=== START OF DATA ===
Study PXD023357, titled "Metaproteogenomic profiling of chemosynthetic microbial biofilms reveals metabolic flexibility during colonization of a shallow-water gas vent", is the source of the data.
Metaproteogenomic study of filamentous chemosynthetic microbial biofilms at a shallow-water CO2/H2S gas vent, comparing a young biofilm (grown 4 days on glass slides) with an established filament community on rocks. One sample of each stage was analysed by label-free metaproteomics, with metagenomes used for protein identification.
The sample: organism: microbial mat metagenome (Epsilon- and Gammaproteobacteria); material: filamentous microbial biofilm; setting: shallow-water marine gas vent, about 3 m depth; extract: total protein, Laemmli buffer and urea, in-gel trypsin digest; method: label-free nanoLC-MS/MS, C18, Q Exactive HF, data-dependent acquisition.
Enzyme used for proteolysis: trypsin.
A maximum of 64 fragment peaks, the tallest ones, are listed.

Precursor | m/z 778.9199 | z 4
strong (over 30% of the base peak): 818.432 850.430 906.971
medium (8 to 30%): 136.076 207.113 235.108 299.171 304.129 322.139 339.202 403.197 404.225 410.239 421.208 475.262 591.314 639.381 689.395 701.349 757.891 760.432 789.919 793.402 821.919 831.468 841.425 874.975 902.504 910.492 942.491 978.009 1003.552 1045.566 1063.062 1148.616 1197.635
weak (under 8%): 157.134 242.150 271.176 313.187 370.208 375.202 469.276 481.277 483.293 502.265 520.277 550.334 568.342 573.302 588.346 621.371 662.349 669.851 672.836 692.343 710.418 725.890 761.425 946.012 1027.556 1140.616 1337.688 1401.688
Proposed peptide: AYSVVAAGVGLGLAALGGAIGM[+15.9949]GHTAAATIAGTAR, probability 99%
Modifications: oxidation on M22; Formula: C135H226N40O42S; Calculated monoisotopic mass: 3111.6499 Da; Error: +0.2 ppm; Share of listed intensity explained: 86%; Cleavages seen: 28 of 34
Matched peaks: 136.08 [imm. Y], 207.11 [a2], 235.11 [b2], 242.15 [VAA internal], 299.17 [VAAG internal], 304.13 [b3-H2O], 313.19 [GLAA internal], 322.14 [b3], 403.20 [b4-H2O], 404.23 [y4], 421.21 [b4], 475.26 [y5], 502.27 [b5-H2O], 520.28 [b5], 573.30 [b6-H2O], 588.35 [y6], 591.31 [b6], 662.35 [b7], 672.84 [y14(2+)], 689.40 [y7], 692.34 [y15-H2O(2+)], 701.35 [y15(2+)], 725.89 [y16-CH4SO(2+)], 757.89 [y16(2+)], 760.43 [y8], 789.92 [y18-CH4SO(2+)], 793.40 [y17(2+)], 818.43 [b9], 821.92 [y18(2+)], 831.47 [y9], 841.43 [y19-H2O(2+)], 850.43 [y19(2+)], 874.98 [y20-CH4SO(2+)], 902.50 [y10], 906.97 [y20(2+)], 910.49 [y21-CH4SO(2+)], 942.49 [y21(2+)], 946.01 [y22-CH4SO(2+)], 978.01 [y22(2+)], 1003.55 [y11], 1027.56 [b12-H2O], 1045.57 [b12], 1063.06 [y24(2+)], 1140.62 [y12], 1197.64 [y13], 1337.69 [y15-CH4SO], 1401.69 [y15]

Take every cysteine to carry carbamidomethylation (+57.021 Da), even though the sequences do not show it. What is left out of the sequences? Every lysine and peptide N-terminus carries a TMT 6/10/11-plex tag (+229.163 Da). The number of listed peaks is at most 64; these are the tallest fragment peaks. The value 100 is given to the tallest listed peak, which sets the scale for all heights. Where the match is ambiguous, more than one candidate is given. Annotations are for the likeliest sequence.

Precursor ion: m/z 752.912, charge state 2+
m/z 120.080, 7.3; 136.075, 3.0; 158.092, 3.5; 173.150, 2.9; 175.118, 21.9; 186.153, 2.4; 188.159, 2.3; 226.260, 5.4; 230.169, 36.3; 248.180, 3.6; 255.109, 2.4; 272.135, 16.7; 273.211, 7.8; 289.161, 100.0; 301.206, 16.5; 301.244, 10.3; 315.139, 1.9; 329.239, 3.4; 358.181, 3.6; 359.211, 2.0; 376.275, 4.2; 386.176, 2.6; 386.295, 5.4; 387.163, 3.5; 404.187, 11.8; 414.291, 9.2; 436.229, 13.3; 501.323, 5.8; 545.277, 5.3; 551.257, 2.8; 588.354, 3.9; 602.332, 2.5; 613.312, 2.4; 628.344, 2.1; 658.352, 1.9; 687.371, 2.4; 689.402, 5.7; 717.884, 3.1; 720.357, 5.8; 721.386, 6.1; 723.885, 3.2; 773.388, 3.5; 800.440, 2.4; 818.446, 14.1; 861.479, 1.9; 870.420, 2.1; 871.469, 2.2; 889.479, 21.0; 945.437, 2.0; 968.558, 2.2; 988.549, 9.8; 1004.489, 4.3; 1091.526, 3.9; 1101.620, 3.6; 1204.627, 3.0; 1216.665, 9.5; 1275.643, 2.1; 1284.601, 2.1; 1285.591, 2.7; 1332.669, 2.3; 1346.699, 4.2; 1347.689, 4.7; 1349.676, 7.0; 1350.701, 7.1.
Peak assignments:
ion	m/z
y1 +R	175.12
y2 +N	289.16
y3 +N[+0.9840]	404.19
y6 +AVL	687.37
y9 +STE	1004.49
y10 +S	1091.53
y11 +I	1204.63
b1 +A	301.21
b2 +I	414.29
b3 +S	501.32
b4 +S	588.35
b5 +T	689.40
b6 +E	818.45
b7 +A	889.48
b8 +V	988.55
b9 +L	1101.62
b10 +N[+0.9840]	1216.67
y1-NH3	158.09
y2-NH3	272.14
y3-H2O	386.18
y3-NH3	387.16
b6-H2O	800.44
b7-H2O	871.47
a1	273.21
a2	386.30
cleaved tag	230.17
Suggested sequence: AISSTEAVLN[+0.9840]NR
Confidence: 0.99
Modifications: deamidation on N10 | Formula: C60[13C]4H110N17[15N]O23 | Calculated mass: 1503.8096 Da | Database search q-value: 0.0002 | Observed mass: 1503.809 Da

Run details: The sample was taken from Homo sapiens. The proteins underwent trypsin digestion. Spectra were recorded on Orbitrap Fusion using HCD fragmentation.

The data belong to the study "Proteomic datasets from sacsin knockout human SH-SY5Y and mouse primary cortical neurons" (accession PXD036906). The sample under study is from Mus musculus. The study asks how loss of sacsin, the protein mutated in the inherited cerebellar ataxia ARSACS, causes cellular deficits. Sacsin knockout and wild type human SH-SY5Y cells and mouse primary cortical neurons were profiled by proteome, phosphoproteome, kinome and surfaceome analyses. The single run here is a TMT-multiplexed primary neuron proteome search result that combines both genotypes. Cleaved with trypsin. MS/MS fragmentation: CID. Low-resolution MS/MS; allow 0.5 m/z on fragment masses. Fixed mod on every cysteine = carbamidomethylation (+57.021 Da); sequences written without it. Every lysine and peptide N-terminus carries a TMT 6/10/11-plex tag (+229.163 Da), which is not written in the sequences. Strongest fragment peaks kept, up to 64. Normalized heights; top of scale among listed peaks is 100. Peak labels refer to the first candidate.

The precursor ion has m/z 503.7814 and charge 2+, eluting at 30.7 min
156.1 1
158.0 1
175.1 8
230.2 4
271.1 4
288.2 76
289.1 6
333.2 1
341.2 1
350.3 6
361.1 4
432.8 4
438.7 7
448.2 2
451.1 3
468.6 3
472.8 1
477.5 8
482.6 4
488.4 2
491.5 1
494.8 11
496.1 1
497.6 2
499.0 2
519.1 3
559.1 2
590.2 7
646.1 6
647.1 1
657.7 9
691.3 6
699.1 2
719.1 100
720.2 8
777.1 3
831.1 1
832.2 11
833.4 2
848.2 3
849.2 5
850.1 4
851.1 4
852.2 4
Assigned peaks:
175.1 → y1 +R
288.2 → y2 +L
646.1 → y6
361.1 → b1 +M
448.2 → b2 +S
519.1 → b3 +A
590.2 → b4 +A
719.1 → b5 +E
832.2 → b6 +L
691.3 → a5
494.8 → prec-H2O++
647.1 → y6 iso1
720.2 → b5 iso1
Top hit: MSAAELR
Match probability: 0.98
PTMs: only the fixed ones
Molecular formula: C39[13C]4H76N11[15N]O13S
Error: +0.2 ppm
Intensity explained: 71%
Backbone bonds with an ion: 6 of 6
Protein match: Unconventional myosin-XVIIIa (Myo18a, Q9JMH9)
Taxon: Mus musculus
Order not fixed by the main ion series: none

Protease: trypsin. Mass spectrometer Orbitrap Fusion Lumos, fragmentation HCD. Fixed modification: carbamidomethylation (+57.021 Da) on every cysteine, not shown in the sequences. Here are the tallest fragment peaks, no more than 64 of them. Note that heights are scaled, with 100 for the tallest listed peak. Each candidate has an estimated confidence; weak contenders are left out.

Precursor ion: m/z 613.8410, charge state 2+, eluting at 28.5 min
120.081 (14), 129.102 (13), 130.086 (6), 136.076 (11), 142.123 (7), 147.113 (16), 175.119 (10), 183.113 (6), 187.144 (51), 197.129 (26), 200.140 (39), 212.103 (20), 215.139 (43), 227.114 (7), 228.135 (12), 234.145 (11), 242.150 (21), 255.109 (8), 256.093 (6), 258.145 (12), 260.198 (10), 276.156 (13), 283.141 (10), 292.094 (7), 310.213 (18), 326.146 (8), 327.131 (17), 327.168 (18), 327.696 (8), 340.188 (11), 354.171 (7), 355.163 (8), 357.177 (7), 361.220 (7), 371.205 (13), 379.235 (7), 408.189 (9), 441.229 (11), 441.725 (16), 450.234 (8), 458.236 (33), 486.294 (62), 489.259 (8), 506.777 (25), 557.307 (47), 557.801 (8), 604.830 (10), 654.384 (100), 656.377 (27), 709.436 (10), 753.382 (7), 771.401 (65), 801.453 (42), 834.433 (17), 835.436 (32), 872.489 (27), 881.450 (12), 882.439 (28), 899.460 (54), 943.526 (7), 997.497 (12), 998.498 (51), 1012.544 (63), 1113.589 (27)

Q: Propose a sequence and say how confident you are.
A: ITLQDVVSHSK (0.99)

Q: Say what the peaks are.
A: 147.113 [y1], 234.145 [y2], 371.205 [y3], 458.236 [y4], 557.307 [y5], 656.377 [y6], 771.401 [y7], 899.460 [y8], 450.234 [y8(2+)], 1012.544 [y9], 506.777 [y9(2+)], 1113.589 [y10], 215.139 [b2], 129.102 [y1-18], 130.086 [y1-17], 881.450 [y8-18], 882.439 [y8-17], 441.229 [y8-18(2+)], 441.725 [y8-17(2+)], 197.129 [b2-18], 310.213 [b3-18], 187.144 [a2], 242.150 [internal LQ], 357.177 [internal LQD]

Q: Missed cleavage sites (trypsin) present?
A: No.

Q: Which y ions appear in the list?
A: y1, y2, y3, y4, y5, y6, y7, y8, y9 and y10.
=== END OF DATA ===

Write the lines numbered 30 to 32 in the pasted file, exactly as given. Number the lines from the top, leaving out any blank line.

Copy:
b6 +E	818.45
b7 +A	889.48
b8 +V	988.55